What To Do With All Those Damn Scraps Of Paper

dscn3043.jpgIf you’re like me – and I wish you luck if you are – you cut up a lot of paper for your classes. You might even use the fancy paper cutting method I mentioned here…or you may be able to perform the feat listed as #3 of The Top Ten Clues You Might Just Be An EFL Teacher.

The biggest problem, I find, is not actually cutting the paper though; the challenge is dealing with it later, after you’ve used it in class. Your co-workers will kill you if you regularly leave a bunch of scraps of paper lying around the classroom. You can carry around the trash can and ask your students to toss the papers in, but who likes throwing things out (or carrying around the trash can)? I’ve been told before that I’m on the sensitive side, but I also just don’t like giving students something to work on and then directing them to throw it out.

Probably the most practical idea is to ensure you have some appropriately-sized paperclips on hand and save the scraps of paper, for future use with other groups. For this to work you need to make sure you have all the cards in each set – try to make sure students don’t drop pieces on the floor or swipe a few for personal use (though if they want a set to take home, I most definitely let them…suffice it to say this isn’t very common). Save yourself the hassle and the risk of mixing things up by having your students stack and “straighten” their scraps nicely before turning them over to you. If you ask nicely they might even get in the habit of this.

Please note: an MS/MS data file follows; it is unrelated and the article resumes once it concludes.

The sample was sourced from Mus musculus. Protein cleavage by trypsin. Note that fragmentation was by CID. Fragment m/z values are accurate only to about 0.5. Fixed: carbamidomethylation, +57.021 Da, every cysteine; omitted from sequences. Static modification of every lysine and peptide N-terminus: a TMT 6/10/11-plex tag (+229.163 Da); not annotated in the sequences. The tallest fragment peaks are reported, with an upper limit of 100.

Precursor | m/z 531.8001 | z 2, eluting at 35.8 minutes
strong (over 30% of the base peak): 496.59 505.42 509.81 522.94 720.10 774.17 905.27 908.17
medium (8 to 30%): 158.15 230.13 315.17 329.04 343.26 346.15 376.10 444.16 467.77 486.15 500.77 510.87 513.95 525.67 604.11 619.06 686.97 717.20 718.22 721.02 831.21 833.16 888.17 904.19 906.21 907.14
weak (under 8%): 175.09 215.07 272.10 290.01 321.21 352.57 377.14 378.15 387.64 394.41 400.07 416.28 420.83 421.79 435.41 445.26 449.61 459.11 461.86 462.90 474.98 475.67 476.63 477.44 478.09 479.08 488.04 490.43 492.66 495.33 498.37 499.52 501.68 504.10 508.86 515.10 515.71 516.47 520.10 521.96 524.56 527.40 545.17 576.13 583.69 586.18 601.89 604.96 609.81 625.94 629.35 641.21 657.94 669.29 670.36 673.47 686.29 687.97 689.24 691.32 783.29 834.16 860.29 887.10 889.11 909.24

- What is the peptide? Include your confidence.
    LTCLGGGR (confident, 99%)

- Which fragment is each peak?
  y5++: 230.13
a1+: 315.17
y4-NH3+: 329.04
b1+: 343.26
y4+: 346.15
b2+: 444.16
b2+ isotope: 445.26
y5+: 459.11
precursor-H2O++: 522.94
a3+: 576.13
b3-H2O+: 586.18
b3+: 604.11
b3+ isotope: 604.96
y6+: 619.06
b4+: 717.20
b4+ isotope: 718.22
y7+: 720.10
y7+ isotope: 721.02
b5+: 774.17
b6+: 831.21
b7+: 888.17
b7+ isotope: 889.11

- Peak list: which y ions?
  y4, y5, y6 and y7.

If there is a community atmosphere in your teachers’ room, you may also decide to pool your paperclipped slips of paper together, and root through to see if what you need is there before cutting up a new set yourself. I also usually keep a few sets of fun scrap-of-paper activities in my bag for down time.

Other options include, of course, recycling the paper, or using it as confetti or packing material when you sent packages home.